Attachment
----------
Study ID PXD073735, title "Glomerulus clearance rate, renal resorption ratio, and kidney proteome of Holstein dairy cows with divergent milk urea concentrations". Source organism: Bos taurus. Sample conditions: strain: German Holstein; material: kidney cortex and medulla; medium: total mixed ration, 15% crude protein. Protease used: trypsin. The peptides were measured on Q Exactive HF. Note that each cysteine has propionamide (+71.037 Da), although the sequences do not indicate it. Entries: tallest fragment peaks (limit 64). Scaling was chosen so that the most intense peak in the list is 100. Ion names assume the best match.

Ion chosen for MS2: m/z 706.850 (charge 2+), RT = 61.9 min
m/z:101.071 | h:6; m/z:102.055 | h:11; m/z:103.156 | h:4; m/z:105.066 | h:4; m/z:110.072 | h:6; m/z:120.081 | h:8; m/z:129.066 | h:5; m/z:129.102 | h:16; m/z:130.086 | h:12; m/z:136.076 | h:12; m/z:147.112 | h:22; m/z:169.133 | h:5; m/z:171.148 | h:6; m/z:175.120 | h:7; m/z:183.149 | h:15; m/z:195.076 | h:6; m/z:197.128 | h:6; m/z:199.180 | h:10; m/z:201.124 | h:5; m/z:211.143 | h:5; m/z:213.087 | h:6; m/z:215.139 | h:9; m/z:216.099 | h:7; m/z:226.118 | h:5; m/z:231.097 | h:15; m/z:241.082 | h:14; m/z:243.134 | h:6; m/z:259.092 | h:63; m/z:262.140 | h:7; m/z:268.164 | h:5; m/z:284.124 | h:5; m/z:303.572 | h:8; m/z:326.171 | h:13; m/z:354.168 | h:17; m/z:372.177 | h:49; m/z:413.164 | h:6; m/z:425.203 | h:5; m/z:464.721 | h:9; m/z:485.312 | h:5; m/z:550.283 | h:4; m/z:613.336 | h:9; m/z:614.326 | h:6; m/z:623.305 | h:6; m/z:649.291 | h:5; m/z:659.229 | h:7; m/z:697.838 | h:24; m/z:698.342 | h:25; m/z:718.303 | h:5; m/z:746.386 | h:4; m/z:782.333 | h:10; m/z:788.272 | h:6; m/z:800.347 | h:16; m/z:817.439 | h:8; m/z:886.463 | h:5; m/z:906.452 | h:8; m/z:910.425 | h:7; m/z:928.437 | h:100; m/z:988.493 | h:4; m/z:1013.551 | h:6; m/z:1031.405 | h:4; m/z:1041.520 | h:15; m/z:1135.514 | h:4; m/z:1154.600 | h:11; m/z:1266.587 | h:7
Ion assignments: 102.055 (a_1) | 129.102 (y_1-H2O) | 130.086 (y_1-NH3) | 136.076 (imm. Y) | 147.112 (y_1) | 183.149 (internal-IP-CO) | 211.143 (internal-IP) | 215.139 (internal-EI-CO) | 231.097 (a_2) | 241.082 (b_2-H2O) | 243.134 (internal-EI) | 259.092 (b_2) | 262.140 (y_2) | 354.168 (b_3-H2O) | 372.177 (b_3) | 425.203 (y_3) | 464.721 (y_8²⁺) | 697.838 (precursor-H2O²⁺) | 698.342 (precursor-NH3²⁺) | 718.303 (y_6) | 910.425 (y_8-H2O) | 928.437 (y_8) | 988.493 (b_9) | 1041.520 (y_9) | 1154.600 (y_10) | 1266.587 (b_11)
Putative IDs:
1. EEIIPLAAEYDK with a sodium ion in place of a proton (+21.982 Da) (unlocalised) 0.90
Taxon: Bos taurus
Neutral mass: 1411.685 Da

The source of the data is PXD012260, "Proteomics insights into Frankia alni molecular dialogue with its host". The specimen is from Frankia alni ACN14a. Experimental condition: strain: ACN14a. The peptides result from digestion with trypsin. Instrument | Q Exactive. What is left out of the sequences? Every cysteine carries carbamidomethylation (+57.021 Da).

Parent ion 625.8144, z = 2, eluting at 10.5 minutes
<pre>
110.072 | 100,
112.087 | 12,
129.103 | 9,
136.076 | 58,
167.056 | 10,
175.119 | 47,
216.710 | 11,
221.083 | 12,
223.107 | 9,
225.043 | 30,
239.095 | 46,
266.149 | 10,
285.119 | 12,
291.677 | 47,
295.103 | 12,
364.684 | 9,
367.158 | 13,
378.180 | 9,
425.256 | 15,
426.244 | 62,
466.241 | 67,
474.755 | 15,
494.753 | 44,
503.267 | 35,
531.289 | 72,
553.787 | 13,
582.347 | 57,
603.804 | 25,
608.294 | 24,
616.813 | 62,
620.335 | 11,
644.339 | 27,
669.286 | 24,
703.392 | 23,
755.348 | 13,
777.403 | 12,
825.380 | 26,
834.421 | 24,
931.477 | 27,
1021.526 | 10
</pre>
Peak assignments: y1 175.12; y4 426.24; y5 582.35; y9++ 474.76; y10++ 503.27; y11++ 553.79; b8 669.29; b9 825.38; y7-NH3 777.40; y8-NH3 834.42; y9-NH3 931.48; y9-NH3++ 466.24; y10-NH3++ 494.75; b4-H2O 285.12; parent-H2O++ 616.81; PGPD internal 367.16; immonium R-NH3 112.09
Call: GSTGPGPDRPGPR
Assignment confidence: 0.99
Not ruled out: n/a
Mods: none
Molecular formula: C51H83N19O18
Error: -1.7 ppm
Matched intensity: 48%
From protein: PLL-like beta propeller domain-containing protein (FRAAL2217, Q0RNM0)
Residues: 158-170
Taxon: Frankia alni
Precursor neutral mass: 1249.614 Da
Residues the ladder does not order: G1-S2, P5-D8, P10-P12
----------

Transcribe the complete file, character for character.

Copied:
Study ID PXD073735, title "Glomerulus clearance rate, renal resorption ratio, and kidney proteome of Holstein dairy cows with divergent milk urea concentrations". Source organism: Bos taurus. Sample conditions: strain: German Holstein; material: kidney cortex and medulla; medium: total mixed ration, 15% crude protein. Protease used: trypsin. The peptides were measured on Q Exactive HF. Note that each cysteine has propionamide (+71.037 Da), although the sequences do not indicate it. Entries: tallest fragment peaks (limit 64). Scaling was chosen so that the most intense peak in the list is 100. Ion names assume the best match.

Ion chosen for MS2: m/z 706.850 (charge 2+), RT = 61.9 min
m/z:101.071 | h:6; m/z:102.055 | h:11; m/z:103.156 | h:4; m/z:105.066 | h:4; m/z:110.072 | h:6; m/z:120.081 | h:8; m/z:129.066 | h:5; m/z:129.102 | h:16; m/z:130.086 | h:12; m/z:136.076 | h:12; m/z:147.112 | h:22; m/z:169.133 | h:5; m/z:171.148 | h:6; m/z:175.120 | h:7; m/z:183.149 | h:15; m/z:195.076 | h:6; m/z:197.128 | h:6; m/z:199.180 | h:10; m/z:201.124 | h:5; m/z:211.143 | h:5; m/z:213.087 | h:6; m/z:215.139 | h:9; m/z:216.099 | h:7; m/z:226.118 | h:5; m/z:231.097 | h:15; m/z:241.082 | h:14; m/z:243.134 | h:6; m/z:259.092 | h:63; m/z:262.140 | h:7; m/z:268.164 | h:5; m/z:284.124 | h:5; m/z:303.572 | h:8; m/z:326.171 | h:13; m/z:354.168 | h:17; m/z:372.177 | h:49; m/z:413.164 | h:6; m/z:425.203 | h:5; m/z:464.721 | h:9; m/z:485.312 | h:5; m/z:550.283 | h:4; m/z:613.336 | h:9; m/z:614.326 | h:6; m/z:623.305 | h:6; m/z:649.291 | h:5; m/z:659.229 | h:7; m/z:697.838 | h:24; m/z:698.342 | h:25; m/z:718.303 | h:5; m/z:746.386 | h:4; m/z:782.333 | h:10; m/z:788.272 | h:6; m/z:800.347 | h:16; m/z:817.439 | h:8; m/z:886.463 | h:5; m/z:906.452 | h:8; m/z:910.425 | h:7; m/z:928.437 | h:100; m/z:988.493 | h:4; m/z:1013.551 | h:6; m/z:1031.405 | h:4; m/z:1041.520 | h:15; m/z:1135.514 | h:4; m/z:1154.600 | h:11; m/z:1266.587 | h:7
Ion assignments: 102.055 (a_1) | 129.102 (y_1-H2O) | 130.086 (y_1-NH3) | 136.076 (imm. Y) | 147.112 (y_1) | 183.149 (internal-IP-CO) | 211.143 (internal-IP) | 215.139 (internal-EI-CO) | 231.097 (a_2) | 241.082 (b_2-H2O) | 243.134 (internal-EI) | 259.092 (b_2) | 262.140 (y_2) | 354.168 (b_3-H2O) | 372.177 (b_3) | 425.203 (y_3) | 464.721 (y_8²⁺) | 697.838 (precursor-H2O²⁺) | 698.342 (precursor-NH3²⁺) | 718.303 (y_6) | 910.425 (y_8-H2O) | 928.437 (y_8) | 988.493 (b_9) | 1041.520 (y_9) | 1154.600 (y_10) | 1266.587 (b_11)
Putative IDs:
1. EEIIPLAAEYDK with a sodium ion in place of a proton (+21.982 Da) (unlocalised) 0.90
Taxon: Bos taurus
Neutral mass: 1411.685 Da

The source of the data is PXD012260, "Proteomics insights into Frankia alni molecular dialogue with its host". The specimen is from Frankia alni ACN14a. Experimental condition: strain: ACN14a. The peptides result from digestion with trypsin. Instrument | Q Exactive. What is left out of the sequences? Every cysteine carries carbamidomethylation (+57.021 Da).

Parent ion 625.8144, z = 2, eluting at 10.5 minutes
<pre>
110.072 | 100,
112.087 | 12,
129.103 | 9,
136.076 | 58,
167.056 | 10,
175.119 | 47,
216.710 | 11,
221.083 | 12,
223.107 | 9,
225.043 | 30,
239.095 | 46,
266.149 | 10,
285.119 | 12,
291.677 | 47,
295.103 | 12,
364.684 | 9,
367.158 | 13,
378.180 | 9,
425.256 | 15,
426.244 | 62,
466.241 | 67,
474.755 | 15,
494.753 | 44,
503.267 | 35,
531.289 | 72,
553.787 | 13,
582.347 | 57,
603.804 | 25,
608.294 | 24,
616.813 | 62,
620.335 | 11,
644.339 | 27,
669.286 | 24,
703.392 | 23,
755.348 | 13,
777.403 | 12,
825.380 | 26,
834.421 | 24,
931.477 | 27,
1021.526 | 10
</pre>
Peak assignments: y1 175.12; y4 426.24; y5 582.35; y9++ 474.76; y10++ 503.27; y11++ 553.79; b8 669.29; b9 825.38; y7-NH3 777.40; y8-NH3 834.42; y9-NH3 931.48; y9-NH3++ 466.24; y10-NH3++ 494.75; b4-H2O 285.12; parent-H2O++ 616.81; PGPD internal 367.16; immonium R-NH3 112.09
Call: GSTGPGPDRPGPR
Assignment confidence: 0.99
Not ruled out: n/a
Mods: none
Molecular formula: C51H83N19O18
Error: -1.7 ppm
Matched intensity: 48%
From protein: PLL-like beta propeller domain-containing protein (FRAAL2217, Q0RNM0)
Residues: 158-170
Taxon: Frankia alni
Precursor neutral mass: 1249.614 Da
Residues the ladder does not order: G1-S2, P5-D8, P10-P12